A bread born in Italy, made in east London and brought to you by Flour Station
Some food names are descriptive—milk pudding, say, or sourdough bread. Others are onomatopoeic: think crackers or soft, airy sponge. But the best names, to our minds, are those which sum up not just the look and feel of a food, but its very flavour: semolina, schnitzel and our current food muse, focaccia—born in Italy and made in east London each morning, before joining the mouth-boggling array of breads at Flour Station‘s stall.
We chose the roasted peppers. We’d cite health reasons, but really it was the jewel-like colours that caught our attention: thin slivers of ruby reds and rich, warm yellows draped majestically over undulating gold blankets.
The dough is The Flour Station’s signature starter sourdough, stretched out into sheets then poked all over by the bakers to make little divots which fresh herbs, seasoning and olive oil can nestle in before baking, ensuring the flavour really permeates. “It’s Gennaro Contaldo’s recipe, a great Italian chef,” says Jasmine at the stall. “I like it because it’s a snack, but it can be a meal if you have meat or cheese on the side.”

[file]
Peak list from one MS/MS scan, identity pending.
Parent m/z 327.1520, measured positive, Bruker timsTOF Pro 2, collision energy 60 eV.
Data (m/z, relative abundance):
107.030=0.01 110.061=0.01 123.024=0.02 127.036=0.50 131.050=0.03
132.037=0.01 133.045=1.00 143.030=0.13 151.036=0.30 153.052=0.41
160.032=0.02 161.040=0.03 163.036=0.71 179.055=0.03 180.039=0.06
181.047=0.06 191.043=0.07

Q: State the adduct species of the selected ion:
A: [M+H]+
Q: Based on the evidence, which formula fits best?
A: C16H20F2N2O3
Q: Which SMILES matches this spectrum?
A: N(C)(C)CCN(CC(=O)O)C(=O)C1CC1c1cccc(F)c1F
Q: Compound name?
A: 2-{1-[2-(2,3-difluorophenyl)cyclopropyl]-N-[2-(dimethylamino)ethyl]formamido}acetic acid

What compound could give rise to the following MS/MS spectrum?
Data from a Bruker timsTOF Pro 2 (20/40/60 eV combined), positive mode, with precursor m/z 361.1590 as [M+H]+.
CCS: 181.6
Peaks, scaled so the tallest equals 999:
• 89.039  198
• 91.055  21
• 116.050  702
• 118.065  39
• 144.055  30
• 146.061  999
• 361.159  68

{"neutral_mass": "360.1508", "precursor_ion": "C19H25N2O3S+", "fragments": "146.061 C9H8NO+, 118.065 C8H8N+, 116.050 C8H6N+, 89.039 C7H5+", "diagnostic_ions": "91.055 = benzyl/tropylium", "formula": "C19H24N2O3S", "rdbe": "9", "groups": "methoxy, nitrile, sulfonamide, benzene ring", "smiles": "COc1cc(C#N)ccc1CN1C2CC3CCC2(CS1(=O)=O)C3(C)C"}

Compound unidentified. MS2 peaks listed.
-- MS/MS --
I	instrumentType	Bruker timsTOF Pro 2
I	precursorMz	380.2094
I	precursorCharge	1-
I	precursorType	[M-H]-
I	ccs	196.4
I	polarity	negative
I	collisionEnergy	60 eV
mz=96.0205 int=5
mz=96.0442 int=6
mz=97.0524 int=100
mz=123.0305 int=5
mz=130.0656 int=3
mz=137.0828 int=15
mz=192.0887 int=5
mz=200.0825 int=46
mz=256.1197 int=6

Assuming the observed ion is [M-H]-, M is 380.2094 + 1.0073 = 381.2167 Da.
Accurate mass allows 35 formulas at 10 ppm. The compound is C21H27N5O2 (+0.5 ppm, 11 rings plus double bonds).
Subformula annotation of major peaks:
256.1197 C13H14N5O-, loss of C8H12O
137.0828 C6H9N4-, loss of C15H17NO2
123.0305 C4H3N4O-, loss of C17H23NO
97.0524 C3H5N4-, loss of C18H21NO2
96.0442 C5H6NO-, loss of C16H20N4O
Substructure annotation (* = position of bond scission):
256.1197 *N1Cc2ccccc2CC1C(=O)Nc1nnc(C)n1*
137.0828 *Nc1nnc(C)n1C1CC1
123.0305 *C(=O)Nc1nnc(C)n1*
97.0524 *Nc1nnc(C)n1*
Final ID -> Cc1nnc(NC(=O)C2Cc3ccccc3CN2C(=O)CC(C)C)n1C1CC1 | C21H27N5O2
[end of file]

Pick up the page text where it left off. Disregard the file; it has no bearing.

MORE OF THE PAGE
No need to be religious about it: Jasmine claims Graceburn from Neal’s Yard Dairy works just as well as an Italian cheese, “or even manchego”. Ever impatient, we tuck in immediately—we’ll get cheese another time. It’s momentarily crisp, with a herby tang from the olive oil, then the ensuing chew is as soft, squidgy and comforting as a big duvet. The literal translation of focaccia couldn’t be more fitting: bread by the hearth.